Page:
But he was a quiet child, I was, he was never one, such a one as would wander

into wilderness alone-untrue, he was one to play at death as boys will.

I was small when I was small and then I was no longer. Dolls are delicate. Legs

and arms articulate to sit them around you and tell them stories, to have them

tell you stories tell him stories make them up. Dress them. If an end comes

it will come the sky will remain sky and weather will be simple, simply

where we live during it. Another version of this world engages these little ones

around us, about our feet, small humans who have forgotten the future who

splash happily as if weather were a cure for childhood. We didn't, he didn't, know

better than to sulk heavily as if I did not watch secretly gathering

clouds, gathering under them into likely groups-action figures. Us.

It was better when birds did not gather so forcefully, mournfully back

before ravens and crows had moved into cities following the pioneer

pigeons-boys walked under groups would dismally look down, boys and blackbirds

crossing Sunday paths home back before sparrows would

so cravenly eat from our hands; children of today know only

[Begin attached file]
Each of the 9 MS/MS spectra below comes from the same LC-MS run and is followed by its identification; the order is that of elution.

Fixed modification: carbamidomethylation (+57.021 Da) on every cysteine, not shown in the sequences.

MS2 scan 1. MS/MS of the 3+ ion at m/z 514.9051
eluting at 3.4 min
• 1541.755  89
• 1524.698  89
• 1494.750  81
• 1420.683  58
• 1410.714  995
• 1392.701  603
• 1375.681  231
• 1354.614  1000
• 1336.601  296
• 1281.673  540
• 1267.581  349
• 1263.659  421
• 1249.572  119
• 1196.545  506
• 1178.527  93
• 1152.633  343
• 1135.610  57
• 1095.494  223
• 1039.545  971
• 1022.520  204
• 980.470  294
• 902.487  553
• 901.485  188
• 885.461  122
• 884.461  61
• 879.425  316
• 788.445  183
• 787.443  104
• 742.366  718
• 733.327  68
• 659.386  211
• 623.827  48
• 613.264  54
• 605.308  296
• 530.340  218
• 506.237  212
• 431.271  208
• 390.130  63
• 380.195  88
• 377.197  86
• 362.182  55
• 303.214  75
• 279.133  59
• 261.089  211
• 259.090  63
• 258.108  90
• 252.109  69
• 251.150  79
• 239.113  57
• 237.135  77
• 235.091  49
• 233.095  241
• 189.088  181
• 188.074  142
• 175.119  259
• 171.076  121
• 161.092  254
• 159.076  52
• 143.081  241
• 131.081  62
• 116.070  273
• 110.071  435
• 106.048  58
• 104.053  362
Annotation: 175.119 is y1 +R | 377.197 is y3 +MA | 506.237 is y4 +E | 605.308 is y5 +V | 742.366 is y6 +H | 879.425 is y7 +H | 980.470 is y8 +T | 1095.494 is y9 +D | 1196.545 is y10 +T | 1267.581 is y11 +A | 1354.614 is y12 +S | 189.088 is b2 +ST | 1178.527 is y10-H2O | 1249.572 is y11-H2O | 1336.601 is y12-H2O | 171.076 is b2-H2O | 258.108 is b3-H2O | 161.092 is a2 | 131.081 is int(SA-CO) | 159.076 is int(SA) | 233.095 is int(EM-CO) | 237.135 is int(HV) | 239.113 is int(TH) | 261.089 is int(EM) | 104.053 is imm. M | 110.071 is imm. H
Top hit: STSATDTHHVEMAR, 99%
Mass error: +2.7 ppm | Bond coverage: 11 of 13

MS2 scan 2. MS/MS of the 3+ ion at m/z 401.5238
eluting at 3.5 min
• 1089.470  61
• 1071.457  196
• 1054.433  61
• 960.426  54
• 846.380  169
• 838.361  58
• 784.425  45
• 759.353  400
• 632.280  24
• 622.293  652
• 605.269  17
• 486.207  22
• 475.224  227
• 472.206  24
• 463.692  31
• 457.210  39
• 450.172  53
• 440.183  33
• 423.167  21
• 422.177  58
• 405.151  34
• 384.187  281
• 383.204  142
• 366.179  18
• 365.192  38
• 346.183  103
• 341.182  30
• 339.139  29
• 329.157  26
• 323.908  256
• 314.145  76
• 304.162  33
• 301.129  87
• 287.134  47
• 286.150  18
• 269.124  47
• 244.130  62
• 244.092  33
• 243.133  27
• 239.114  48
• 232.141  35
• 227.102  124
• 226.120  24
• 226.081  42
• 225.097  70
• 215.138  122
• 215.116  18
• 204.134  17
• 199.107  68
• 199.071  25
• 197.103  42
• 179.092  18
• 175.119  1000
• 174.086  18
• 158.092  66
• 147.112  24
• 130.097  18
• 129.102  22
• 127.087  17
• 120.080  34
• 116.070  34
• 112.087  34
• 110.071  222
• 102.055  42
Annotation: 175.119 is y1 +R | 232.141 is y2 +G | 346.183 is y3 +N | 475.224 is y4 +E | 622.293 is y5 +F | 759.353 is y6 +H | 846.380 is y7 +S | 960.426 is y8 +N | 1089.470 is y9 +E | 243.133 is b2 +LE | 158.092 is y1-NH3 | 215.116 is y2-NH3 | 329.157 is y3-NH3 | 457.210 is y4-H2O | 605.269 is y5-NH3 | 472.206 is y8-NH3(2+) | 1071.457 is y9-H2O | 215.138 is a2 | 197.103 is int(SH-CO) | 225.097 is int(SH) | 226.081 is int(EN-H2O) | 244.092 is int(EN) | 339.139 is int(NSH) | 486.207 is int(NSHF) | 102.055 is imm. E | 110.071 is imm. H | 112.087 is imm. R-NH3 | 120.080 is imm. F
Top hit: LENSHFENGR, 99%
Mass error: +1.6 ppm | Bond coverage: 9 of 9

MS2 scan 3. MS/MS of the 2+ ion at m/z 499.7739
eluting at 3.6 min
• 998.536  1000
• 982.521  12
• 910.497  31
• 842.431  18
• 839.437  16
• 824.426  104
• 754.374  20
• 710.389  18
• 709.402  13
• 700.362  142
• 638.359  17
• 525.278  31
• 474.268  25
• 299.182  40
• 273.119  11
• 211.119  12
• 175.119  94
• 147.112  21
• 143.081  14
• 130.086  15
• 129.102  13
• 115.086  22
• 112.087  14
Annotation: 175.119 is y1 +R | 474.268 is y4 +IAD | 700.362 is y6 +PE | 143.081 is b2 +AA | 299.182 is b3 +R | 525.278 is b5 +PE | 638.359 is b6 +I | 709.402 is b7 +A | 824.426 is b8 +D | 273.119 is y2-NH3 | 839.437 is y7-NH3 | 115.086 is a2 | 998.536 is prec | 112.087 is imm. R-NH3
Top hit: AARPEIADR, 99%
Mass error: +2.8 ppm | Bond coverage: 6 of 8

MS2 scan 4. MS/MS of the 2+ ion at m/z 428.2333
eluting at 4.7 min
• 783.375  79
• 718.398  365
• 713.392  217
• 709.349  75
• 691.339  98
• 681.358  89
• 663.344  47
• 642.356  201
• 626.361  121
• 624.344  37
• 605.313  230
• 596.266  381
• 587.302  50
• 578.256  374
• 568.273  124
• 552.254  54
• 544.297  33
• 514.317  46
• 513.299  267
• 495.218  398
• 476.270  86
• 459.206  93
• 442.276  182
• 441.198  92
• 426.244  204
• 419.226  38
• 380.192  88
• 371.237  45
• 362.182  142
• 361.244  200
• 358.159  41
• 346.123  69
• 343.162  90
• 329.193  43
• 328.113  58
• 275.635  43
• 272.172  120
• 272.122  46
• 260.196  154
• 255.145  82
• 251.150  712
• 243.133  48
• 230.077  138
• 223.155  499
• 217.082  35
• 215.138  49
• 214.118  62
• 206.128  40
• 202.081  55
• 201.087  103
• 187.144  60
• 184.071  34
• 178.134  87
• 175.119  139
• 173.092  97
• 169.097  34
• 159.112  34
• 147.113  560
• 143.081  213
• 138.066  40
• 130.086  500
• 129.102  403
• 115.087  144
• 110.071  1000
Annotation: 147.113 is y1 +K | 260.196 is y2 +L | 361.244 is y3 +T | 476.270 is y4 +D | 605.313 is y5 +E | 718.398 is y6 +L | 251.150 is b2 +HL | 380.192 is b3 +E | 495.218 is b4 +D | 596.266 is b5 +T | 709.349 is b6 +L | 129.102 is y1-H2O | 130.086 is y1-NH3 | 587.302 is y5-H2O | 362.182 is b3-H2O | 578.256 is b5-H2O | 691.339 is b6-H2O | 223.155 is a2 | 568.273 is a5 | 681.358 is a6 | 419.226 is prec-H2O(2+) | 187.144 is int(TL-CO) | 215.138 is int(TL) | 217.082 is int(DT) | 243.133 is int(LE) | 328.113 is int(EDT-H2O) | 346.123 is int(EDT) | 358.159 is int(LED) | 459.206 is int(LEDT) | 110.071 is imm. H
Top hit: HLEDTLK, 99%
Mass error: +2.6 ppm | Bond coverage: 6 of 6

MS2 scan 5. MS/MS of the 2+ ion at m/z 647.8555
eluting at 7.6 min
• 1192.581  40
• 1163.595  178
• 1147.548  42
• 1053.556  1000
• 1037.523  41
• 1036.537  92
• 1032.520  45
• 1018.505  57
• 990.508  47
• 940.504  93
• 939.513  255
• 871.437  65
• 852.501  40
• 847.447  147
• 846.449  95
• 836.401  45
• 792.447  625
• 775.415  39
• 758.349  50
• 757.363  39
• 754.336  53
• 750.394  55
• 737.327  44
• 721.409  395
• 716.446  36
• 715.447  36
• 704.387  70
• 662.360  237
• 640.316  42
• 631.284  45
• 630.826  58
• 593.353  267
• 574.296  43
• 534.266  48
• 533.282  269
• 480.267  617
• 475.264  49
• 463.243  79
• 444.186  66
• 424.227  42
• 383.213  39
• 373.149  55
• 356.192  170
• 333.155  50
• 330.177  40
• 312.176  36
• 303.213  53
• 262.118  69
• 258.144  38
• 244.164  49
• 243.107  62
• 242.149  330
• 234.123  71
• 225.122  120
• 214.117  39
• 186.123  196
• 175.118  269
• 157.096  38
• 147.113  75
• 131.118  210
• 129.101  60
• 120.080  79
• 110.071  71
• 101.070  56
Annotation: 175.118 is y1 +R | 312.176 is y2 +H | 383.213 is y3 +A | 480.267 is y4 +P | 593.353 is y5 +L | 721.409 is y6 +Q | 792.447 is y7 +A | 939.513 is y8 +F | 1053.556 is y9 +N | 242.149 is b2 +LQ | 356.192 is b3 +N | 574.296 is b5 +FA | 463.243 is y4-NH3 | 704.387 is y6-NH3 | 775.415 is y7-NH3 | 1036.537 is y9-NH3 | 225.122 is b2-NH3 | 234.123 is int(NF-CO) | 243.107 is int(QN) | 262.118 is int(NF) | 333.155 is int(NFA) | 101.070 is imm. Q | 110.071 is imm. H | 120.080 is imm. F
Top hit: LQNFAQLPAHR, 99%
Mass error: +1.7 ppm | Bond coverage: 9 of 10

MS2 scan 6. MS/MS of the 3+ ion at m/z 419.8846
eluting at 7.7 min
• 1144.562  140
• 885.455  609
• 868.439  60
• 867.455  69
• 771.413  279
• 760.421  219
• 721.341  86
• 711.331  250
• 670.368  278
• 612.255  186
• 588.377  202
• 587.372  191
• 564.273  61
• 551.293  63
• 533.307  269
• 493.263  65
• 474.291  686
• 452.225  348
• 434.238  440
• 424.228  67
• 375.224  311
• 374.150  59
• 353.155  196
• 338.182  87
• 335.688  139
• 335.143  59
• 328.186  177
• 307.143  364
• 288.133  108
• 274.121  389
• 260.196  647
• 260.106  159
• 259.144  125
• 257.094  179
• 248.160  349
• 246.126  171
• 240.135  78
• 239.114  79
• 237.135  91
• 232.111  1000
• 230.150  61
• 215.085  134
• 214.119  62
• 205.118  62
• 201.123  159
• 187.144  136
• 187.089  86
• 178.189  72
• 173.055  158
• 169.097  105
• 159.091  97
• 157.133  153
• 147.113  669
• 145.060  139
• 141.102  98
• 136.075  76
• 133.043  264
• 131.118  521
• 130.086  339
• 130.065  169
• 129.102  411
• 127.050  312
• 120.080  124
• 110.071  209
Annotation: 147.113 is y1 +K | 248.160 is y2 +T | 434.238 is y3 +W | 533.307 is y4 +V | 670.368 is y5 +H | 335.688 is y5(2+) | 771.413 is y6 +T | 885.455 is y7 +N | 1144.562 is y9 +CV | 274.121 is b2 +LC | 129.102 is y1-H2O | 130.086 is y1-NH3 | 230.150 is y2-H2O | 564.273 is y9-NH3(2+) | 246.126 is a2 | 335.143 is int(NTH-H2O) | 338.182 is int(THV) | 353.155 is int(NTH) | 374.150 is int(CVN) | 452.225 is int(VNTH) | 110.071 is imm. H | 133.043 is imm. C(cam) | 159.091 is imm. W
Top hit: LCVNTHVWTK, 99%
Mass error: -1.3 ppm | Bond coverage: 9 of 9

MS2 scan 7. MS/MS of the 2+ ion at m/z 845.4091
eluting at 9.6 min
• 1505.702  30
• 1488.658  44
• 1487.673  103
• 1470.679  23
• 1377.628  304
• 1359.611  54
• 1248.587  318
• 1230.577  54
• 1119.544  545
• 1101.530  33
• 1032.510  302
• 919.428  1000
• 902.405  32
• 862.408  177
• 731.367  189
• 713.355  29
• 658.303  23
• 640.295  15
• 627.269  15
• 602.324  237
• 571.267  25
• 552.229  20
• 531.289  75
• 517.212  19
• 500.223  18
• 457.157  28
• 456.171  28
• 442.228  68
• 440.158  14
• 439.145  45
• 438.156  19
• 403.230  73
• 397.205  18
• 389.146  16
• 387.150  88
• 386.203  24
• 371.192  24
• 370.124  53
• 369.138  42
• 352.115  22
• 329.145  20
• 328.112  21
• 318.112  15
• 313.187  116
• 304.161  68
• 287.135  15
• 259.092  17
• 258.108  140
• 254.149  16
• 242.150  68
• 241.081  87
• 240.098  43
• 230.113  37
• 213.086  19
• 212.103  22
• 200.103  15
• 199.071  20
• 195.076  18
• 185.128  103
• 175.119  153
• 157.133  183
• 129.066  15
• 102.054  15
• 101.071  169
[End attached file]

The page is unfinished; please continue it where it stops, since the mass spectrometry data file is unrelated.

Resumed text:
small wishes and crooked feet, articulated legs and artificial voices

to cry Mama or Papa at whim, at the least tipping of self into horizontal....

They do not see the green sky we knew then, such empty grandeur:

in silence such insolence, solitude's reward for being good, which is part

of every eros of childhood. In all parts of this world there are children

except in the coldest southernmost, Antarctica as imagined goal, to gather

there his dolls, my wish, his need for clean weather and snow

articulated weather; is there no child to sleep on that continent?

No child's dream floated ever above the white horizon of an ice containment

bends the bodies to its will, makes a wish. Like birds

the bodies fit in the fist. The still children play those little games

the birds of the air the lilies of the field, the insolence of the whole

agon; suicide as self expression is paradox, as is sex as self. He made

little houses for his dolls to sit through afternoons to peer

out narrow windows and be invisible to have things to see.

I have, he has, things to say, he has he had things. To say he was

a boy belonging to the end of habitation, health, and happiness.

If this doll could sin she would sing to him I would sing also, to her

is it like forsythia, logical because the branch wavers and blossoms bloom

while wind does what wind will? A dance is like this: to console

as to clasp these hands, touch there in the air away from bodies

and then to angle the arms, turn the hips and some part submerges

drowned as the doomed self would like voodoo, dolled up and doomed-

dancing anyway ever. He could sing and does deliberately, the child, it

follows that anguish is not me, nor do we suffer who make those cries.

He would drown his dolls slowly slide into agonized waters